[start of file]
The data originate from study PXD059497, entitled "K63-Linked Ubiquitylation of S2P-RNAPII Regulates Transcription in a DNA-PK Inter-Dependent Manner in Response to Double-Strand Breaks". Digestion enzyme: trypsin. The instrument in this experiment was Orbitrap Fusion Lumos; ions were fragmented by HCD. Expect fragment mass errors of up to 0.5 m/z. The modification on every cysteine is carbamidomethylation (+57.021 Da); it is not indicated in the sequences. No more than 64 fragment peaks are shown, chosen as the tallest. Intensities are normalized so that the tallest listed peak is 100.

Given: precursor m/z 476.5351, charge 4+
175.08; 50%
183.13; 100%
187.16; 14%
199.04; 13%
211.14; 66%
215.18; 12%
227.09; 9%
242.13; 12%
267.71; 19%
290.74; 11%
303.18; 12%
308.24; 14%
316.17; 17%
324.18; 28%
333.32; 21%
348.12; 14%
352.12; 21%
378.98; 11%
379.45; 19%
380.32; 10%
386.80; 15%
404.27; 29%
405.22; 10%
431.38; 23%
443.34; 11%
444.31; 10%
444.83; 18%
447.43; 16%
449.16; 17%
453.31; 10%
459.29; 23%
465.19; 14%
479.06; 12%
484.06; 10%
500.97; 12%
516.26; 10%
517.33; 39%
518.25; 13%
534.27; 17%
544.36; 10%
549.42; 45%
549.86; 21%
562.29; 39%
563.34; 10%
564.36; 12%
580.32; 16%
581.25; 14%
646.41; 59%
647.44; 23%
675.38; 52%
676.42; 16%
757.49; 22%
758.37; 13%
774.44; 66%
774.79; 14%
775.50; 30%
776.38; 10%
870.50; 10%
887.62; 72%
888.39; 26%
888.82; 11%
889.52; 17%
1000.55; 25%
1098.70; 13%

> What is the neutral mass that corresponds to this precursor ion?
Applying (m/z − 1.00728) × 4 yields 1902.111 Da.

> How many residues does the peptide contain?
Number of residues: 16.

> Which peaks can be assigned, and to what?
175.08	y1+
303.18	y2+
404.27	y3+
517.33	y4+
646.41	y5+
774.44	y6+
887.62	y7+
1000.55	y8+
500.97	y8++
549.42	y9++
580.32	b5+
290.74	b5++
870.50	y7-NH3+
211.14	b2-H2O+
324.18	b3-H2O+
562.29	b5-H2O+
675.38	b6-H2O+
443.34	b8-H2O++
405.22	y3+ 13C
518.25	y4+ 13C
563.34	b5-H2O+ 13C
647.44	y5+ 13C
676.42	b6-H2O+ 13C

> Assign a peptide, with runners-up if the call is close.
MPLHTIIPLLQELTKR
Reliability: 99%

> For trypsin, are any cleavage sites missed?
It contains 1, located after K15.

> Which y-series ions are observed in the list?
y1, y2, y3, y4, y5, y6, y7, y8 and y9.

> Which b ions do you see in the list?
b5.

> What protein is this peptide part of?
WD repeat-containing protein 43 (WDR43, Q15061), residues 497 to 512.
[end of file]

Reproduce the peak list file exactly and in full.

The data originate from study PXD059497, entitled "K63-Linked Ubiquitylation of S2P-RNAPII Regulates Transcription in a DNA-PK Inter-Dependent Manner in Response to Double-Strand Breaks". Digestion enzyme: trypsin. The instrument in this experiment was Orbitrap Fusion Lumos; ions were fragmented by HCD. Expect fragment mass errors of up to 0.5 m/z. The modification on every cysteine is carbamidomethylation (+57.021 Da); it is not indicated in the sequences. No more than 64 fragment peaks are shown, chosen as the tallest. Intensities are normalized so that the tallest listed peak is 100.

Given: precursor m/z 476.5351, charge 4+
175.08; 50%
183.13; 100%
187.16; 14%
199.04; 13%
211.14; 66%
215.18; 12%
227.09; 9%
242.13; 12%
267.71; 19%
290.74; 11%
303.18; 12%
308.24; 14%
316.17; 17%
324.18; 28%
333.32; 21%
348.12; 14%
352.12; 21%
378.98; 11%
379.45; 19%
380.32; 10%
386.80; 15%
404.27; 29%
405.22; 10%
431.38; 23%
443.34; 11%
444.31; 10%
444.83; 18%
447.43; 16%
449.16; 17%
453.31; 10%
459.29; 23%
465.19; 14%
479.06; 12%
484.06; 10%
500.97; 12%
516.26; 10%
517.33; 39%
518.25; 13%
534.27; 17%
544.36; 10%
549.42; 45%
549.86; 21%
562.29; 39%
563.34; 10%
564.36; 12%
580.32; 16%
581.25; 14%
646.41; 59%
647.44; 23%
675.38; 52%
676.42; 16%
757.49; 22%
758.37; 13%
774.44; 66%
774.79; 14%
775.50; 30%
776.38; 10%
870.50; 10%
887.62; 72%
888.39; 26%
888.82; 11%
889.52; 17%
1000.55; 25%
1098.70; 13%

> What is the neutral mass that corresponds to this precursor ion?
Applying (m/z − 1.00728) × 4 yields 1902.111 Da.

> How many residues does the peptide contain?
Number of residues: 16.

> Which peaks can be assigned, and to what?
175.08	y1+
303.18	y2+
404.27	y3+
517.33	y4+
646.41	y5+
774.44	y6+
887.62	y7+
1000.55	y8+
500.97	y8++
549.42	y9++
580.32	b5+
290.74	b5++
870.50	y7-NH3+
211.14	b2-H2O+
324.18	b3-H2O+
562.29	b5-H2O+
675.38	b6-H2O+
443.34	b8-H2O++
405.22	y3+ 13C
518.25	y4+ 13C
563.34	b5-H2O+ 13C
647.44	y5+ 13C
676.42	b6-H2O+ 13C

> Assign a peptide, with runners-up if the call is close.
MPLHTIIPLLQELTKR
Reliability: 99%

> For trypsin, are any cleavage sites missed?
It contains 1, located after K15.

> Which y-series ions are observed in the list?
y1, y2, y3, y4, y5, y6, y7, y8 and y9.

> Which b ions do you see in the list?
b5.

> What protein is this peptide part of?
WD repeat-containing protein 43 (WDR43, Q15061), residues 497 to 512.